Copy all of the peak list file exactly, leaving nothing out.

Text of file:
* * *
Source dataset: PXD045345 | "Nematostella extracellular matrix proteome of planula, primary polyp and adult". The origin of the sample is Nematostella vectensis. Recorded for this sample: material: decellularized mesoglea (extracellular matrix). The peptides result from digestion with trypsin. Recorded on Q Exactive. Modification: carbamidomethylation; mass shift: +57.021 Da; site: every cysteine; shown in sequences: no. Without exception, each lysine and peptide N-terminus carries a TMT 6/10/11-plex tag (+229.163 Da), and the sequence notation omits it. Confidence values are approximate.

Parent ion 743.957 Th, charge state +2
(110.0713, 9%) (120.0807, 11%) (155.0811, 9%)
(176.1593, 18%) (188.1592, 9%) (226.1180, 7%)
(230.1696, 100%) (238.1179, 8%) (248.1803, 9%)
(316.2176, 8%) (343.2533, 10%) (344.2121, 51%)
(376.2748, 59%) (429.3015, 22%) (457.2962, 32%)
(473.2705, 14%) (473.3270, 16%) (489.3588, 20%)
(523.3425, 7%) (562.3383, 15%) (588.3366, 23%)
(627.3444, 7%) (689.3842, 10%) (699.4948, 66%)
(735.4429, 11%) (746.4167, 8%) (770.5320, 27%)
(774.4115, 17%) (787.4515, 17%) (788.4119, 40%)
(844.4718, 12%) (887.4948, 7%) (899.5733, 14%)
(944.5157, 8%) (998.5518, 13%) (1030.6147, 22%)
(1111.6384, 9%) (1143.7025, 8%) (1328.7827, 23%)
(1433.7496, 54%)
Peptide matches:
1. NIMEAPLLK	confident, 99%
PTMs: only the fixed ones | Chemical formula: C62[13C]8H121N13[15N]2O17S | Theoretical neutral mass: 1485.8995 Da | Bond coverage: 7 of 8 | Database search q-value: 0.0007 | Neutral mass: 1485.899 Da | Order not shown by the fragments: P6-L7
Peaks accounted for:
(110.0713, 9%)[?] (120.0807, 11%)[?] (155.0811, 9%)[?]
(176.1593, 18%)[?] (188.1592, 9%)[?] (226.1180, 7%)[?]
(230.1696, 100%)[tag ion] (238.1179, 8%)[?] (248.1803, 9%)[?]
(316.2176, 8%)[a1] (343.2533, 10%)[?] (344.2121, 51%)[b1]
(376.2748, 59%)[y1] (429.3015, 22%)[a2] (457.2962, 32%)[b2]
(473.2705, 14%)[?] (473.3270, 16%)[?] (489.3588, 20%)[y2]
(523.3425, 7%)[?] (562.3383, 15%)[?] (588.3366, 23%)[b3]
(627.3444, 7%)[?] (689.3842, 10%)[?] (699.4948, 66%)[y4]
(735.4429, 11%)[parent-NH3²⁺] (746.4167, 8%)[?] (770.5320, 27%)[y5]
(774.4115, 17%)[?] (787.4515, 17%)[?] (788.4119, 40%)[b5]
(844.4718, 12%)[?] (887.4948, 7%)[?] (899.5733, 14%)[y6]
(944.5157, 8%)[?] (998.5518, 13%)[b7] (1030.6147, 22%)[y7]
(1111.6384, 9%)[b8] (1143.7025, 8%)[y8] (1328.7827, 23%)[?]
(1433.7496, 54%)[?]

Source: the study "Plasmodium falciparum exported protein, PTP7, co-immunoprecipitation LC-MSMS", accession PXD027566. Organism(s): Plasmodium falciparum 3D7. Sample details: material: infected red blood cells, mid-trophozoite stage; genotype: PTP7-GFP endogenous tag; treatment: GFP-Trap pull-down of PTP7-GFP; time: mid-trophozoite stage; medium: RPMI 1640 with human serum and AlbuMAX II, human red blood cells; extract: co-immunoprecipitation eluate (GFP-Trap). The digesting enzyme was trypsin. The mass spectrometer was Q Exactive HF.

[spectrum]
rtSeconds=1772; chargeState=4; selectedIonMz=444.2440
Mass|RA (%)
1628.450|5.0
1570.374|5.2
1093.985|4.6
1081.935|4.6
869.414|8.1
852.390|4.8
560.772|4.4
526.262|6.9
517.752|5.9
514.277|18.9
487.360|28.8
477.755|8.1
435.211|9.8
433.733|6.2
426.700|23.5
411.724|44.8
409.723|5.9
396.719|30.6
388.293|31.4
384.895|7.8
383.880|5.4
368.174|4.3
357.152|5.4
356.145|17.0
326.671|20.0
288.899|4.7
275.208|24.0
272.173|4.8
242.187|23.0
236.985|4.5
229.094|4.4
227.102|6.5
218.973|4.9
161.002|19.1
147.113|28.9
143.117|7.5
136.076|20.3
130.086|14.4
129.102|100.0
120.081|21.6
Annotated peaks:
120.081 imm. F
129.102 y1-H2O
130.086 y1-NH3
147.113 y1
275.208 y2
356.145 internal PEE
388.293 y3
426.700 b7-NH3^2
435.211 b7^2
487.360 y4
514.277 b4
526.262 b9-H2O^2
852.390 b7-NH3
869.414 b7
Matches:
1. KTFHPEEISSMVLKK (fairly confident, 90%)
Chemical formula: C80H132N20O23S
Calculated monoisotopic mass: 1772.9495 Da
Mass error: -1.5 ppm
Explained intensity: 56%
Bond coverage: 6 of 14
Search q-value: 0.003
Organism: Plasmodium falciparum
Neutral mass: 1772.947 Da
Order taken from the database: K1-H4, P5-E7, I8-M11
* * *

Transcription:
Source dataset: PXD045345 | "Nematostella extracellular matrix proteome of planula, primary polyp and adult". The origin of the sample is Nematostella vectensis. Recorded for this sample: material: decellularized mesoglea (extracellular matrix). The peptides result from digestion with trypsin. Recorded on Q Exactive. Modification: carbamidomethylation; mass shift: +57.021 Da; site: every cysteine; shown in sequences: no. Without exception, each lysine and peptide N-terminus carries a TMT 6/10/11-plex tag (+229.163 Da), and the sequence notation omits it. Confidence values are approximate.

Parent ion 743.957 Th, charge state +2
(110.0713, 9%) (120.0807, 11%) (155.0811, 9%)
(176.1593, 18%) (188.1592, 9%) (226.1180, 7%)
(230.1696, 100%) (238.1179, 8%) (248.1803, 9%)
(316.2176, 8%) (343.2533, 10%) (344.2121, 51%)
(376.2748, 59%) (429.3015, 22%) (457.2962, 32%)
(473.2705, 14%) (473.3270, 16%) (489.3588, 20%)
(523.3425, 7%) (562.3383, 15%) (588.3366, 23%)
(627.3444, 7%) (689.3842, 10%) (699.4948, 66%)
(735.4429, 11%) (746.4167, 8%) (770.5320, 27%)
(774.4115, 17%) (787.4515, 17%) (788.4119, 40%)
(844.4718, 12%) (887.4948, 7%) (899.5733, 14%)
(944.5157, 8%) (998.5518, 13%) (1030.6147, 22%)
(1111.6384, 9%) (1143.7025, 8%) (1328.7827, 23%)
(1433.7496, 54%)
Peptide matches:
1. NIMEAPLLK	confident, 99%
PTMs: only the fixed ones | Chemical formula: C62[13C]8H121N13[15N]2O17S | Theoretical neutral mass: 1485.8995 Da | Bond coverage: 7 of 8 | Database search q-value: 0.0007 | Neutral mass: 1485.899 Da | Order not shown by the fragments: P6-L7
Peaks accounted for:
(110.0713, 9%)[?] (120.0807, 11%)[?] (155.0811, 9%)[?]
(176.1593, 18%)[?] (188.1592, 9%)[?] (226.1180, 7%)[?]
(230.1696, 100%)[tag ion] (238.1179, 8%)[?] (248.1803, 9%)[?]
(316.2176, 8%)[a1] (343.2533, 10%)[?] (344.2121, 51%)[b1]
(376.2748, 59%)[y1] (429.3015, 22%)[a2] (457.2962, 32%)[b2]
(473.2705, 14%)[?] (473.3270, 16%)[?] (489.3588, 20%)[y2]
(523.3425, 7%)[?] (562.3383, 15%)[?] (588.3366, 23%)[b3]
(627.3444, 7%)[?] (689.3842, 10%)[?] (699.4948, 66%)[y4]
(735.4429, 11%)[parent-NH3²⁺] (746.4167, 8%)[?] (770.5320, 27%)[y5]
(774.4115, 17%)[?] (787.4515, 17%)[?] (788.4119, 40%)[b5]
(844.4718, 12%)[?] (887.4948, 7%)[?] (899.5733, 14%)[y6]
(944.5157, 8%)[?] (998.5518, 13%)[b7] (1030.6147, 22%)[y7]
(1111.6384, 9%)[b8] (1143.7025, 8%)[y8] (1328.7827, 23%)[?]
(1433.7496, 54%)[?]

Source: the study "Plasmodium falciparum exported protein, PTP7, co-immunoprecipitation LC-MSMS", accession PXD027566. Organism(s): Plasmodium falciparum 3D7. Sample details: material: infected red blood cells, mid-trophozoite stage; genotype: PTP7-GFP endogenous tag; treatment: GFP-Trap pull-down of PTP7-GFP; time: mid-trophozoite stage; medium: RPMI 1640 with human serum and AlbuMAX II, human red blood cells; extract: co-immunoprecipitation eluate (GFP-Trap). The digesting enzyme was trypsin. The mass spectrometer was Q Exactive HF.

[spectrum]
rtSeconds=1772; chargeState=4; selectedIonMz=444.2440
Mass|RA (%)
1628.450|5.0
1570.374|5.2
1093.985|4.6
1081.935|4.6
869.414|8.1
852.390|4.8
560.772|4.4
526.262|6.9
517.752|5.9
514.277|18.9
487.360|28.8
477.755|8.1
435.211|9.8
433.733|6.2
426.700|23.5
411.724|44.8
409.723|5.9
396.719|30.6
388.293|31.4
384.895|7.8
383.880|5.4
368.174|4.3
357.152|5.4
356.145|17.0
326.671|20.0
288.899|4.7
275.208|24.0
272.173|4.8
242.187|23.0
236.985|4.5
229.094|4.4
227.102|6.5
218.973|4.9
161.002|19.1
147.113|28.9
143.117|7.5
136.076|20.3
130.086|14.4
129.102|100.0
120.081|21.6
Annotated peaks:
120.081 imm. F
129.102 y1-H2O
130.086 y1-NH3
147.113 y1
275.208 y2
356.145 internal PEE
388.293 y3
426.700 b7-NH3^2
435.211 b7^2
487.360 y4
514.277 b4
526.262 b9-H2O^2
852.390 b7-NH3
869.414 b7
Matches:
1. KTFHPEEISSMVLKK (fairly confident, 90%)
Chemical formula: C80H132N20O23S
Calculated monoisotopic mass: 1772.9495 Da
Mass error: -1.5 ppm
Explained intensity: 56%
Bond coverage: 6 of 14
Search q-value: 0.003
Organism: Plasmodium falciparum
Neutral mass: 1772.947 Da
Order taken from the database: K1-H4, P5-E7, I8-M11